An Eater's Guide to Fasting

Pragya Bhagat writes from Austin, Texas…
June 28, 2008
The first few hours aren’t hard. I just imagine that I skipped breakfast…and lunch. It’s after half the day has passed that the first gnawing pangs of hunger scrimmage through my stomach, searching for a morsel of food. I wash the desire away with a glassful of water, something that every faster should do ever so frequently. The water temporarily fills me up.
As the day continues, my mind is constantly battling itself. On one side of the battlefield, the scrunching of a newspaper is interpreted as food unwrapping and every smell becomes oh-so-tantalizing. On the other side, I keep telling myself – this is nothing. The Bhopalis are on their 19th day of fasting. If they can do this for more than two weeks, I can do it for a day.
It becomes easier when a few of us gather at the corner of 24th and Guadalupe to collect signatures for the fax campaign directed at Manmohan Singh. There are nine of us, ranging from eight year old Stefanie to 52 year old Jogendra. Spread out on the high people-traffic area known as The Drag, we approach hundreds of individuals over a two hour span. Most of the shoppers on this fine Texas afternoon quickly hustle by us, many read the “I am fasting for justice in Bhopal” speech bubbles taped to our shirts, and some even stop by to talk to us about how they can help.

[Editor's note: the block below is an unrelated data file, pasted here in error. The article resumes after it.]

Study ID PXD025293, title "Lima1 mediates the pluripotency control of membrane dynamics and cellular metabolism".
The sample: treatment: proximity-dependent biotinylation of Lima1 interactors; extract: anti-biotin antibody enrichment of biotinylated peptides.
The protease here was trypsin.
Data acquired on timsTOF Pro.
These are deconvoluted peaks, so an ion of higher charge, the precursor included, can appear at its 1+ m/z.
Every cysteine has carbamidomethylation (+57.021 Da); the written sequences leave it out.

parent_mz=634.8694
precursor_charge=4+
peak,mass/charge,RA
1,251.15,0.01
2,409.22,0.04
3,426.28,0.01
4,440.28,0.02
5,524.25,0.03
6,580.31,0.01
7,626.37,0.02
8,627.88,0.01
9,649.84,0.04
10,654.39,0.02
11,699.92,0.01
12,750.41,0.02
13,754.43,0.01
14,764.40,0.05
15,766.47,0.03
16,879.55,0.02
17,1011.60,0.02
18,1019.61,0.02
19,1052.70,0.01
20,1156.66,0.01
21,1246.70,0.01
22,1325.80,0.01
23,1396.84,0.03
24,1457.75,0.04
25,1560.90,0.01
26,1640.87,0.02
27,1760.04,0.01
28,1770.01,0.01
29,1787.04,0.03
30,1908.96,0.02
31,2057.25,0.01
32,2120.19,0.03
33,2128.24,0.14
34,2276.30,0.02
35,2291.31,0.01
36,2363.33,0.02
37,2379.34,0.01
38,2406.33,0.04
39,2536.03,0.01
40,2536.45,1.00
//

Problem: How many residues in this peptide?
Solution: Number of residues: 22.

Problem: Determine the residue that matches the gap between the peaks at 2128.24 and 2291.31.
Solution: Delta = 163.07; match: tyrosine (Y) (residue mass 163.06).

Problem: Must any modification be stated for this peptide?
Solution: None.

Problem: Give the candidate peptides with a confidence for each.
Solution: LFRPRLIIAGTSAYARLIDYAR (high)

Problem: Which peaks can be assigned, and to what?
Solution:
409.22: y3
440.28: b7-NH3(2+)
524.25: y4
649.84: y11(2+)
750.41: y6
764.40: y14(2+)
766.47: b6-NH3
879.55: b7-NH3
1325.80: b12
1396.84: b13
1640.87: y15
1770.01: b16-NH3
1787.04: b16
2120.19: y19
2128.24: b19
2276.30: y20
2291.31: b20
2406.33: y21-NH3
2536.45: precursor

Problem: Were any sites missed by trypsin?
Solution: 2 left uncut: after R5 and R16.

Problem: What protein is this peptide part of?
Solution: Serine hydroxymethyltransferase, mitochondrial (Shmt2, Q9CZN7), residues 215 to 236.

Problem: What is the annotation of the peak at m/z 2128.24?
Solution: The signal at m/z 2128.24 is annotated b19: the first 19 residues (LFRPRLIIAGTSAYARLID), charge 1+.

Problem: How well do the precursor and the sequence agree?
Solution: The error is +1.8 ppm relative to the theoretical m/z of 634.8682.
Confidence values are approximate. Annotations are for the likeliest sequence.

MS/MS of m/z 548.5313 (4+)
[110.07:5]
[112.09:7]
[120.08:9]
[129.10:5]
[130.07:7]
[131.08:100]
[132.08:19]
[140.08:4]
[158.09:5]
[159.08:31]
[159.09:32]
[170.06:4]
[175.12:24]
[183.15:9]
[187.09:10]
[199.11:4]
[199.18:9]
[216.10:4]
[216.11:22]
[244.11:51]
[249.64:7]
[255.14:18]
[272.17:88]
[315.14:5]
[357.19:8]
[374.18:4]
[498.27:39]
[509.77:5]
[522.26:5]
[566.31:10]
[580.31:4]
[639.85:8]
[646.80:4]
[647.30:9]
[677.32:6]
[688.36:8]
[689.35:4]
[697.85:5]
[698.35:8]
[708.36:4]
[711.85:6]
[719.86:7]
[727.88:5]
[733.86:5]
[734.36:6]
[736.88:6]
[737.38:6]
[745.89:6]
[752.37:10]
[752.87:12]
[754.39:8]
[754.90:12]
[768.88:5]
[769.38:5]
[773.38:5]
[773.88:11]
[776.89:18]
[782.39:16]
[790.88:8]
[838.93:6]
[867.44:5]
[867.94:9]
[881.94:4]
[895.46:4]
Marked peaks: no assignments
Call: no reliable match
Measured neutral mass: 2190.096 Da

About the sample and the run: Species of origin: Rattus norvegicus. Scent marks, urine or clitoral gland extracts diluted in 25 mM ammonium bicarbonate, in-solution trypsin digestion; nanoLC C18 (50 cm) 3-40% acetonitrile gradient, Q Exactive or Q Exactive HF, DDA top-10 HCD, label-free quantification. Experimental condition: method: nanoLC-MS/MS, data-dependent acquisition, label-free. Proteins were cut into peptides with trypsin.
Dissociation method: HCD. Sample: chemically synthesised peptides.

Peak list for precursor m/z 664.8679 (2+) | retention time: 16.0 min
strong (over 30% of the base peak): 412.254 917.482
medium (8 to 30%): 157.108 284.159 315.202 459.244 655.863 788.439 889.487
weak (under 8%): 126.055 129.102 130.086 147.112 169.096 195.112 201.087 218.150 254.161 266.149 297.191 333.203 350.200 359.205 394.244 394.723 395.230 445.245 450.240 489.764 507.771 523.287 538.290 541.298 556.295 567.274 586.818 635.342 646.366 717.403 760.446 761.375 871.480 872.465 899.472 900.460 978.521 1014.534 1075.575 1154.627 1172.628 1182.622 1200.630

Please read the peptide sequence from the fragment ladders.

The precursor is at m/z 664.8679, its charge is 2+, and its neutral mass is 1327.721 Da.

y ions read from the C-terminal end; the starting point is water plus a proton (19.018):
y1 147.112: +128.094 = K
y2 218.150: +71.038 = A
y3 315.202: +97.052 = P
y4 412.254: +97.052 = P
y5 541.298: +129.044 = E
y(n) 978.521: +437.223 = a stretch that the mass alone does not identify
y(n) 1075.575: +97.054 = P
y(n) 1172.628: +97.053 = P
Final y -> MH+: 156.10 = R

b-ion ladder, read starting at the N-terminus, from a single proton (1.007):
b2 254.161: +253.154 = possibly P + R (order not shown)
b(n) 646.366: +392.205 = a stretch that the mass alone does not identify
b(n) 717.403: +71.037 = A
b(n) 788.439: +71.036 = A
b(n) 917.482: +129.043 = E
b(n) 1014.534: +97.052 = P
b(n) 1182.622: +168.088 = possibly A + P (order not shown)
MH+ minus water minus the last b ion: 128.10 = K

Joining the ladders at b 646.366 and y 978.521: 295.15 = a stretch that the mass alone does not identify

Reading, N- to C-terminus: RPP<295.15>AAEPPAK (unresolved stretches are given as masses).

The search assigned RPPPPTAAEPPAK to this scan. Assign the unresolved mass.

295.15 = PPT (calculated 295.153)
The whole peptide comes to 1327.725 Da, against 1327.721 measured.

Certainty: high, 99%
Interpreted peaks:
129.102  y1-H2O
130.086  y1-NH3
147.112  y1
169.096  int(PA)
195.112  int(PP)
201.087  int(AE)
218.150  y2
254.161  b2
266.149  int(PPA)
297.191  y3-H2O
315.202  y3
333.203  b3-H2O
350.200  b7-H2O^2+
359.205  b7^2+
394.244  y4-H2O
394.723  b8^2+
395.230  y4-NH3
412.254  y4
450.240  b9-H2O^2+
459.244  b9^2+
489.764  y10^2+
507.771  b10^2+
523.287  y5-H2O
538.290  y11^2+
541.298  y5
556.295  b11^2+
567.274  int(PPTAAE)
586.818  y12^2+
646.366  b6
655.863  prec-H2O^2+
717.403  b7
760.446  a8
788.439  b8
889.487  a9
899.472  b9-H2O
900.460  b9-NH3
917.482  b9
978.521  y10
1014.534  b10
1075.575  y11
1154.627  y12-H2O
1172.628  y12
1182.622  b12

We try many approaches to increase the number of interested passer-by. Some work better than others.
“Do you have a second to sign a petition?”
“Do you have a minute to talk about corporate responsibility?”
“Yes, I am fasting in support with the Bhopal survivors in India.”
Eye contact. If they slow down, they are more likely to listen. Look for desis.
Two hours fly by and we have run out of our three hundred fliers. The nine of us have collected more than one hundred and thirty signatures. Despite the constant presence of the unforgiving sun, we make it through. I break my twenty-four hour fast with a raisin, having gained a previously unrealized appreciation for those seven hundred plus individuals who are also participating in the Global Relay Fast. I can’t even fathom what nineteen days of fasting must be like, and what sort of self-discipline one must need in order to smile every morning instead of mentally complaining like I did for the beginning of the day.
What has this experience taught me? The fierce seven who are fasting indefinitely have put their lives on stake for the communities that were poisoned twenty-three years ago. These communities can not and should not struggle aloe; we must help in whatever capacity we can to ensure that corporate crime does not go unpunished. Food should not be taken for granted, and water has just become my new best friend. I encourage all of you to support the Bhopalis’ struggle for justice by participating in the Global Relay Hunger Fast. It is definitely an experience you will never forget.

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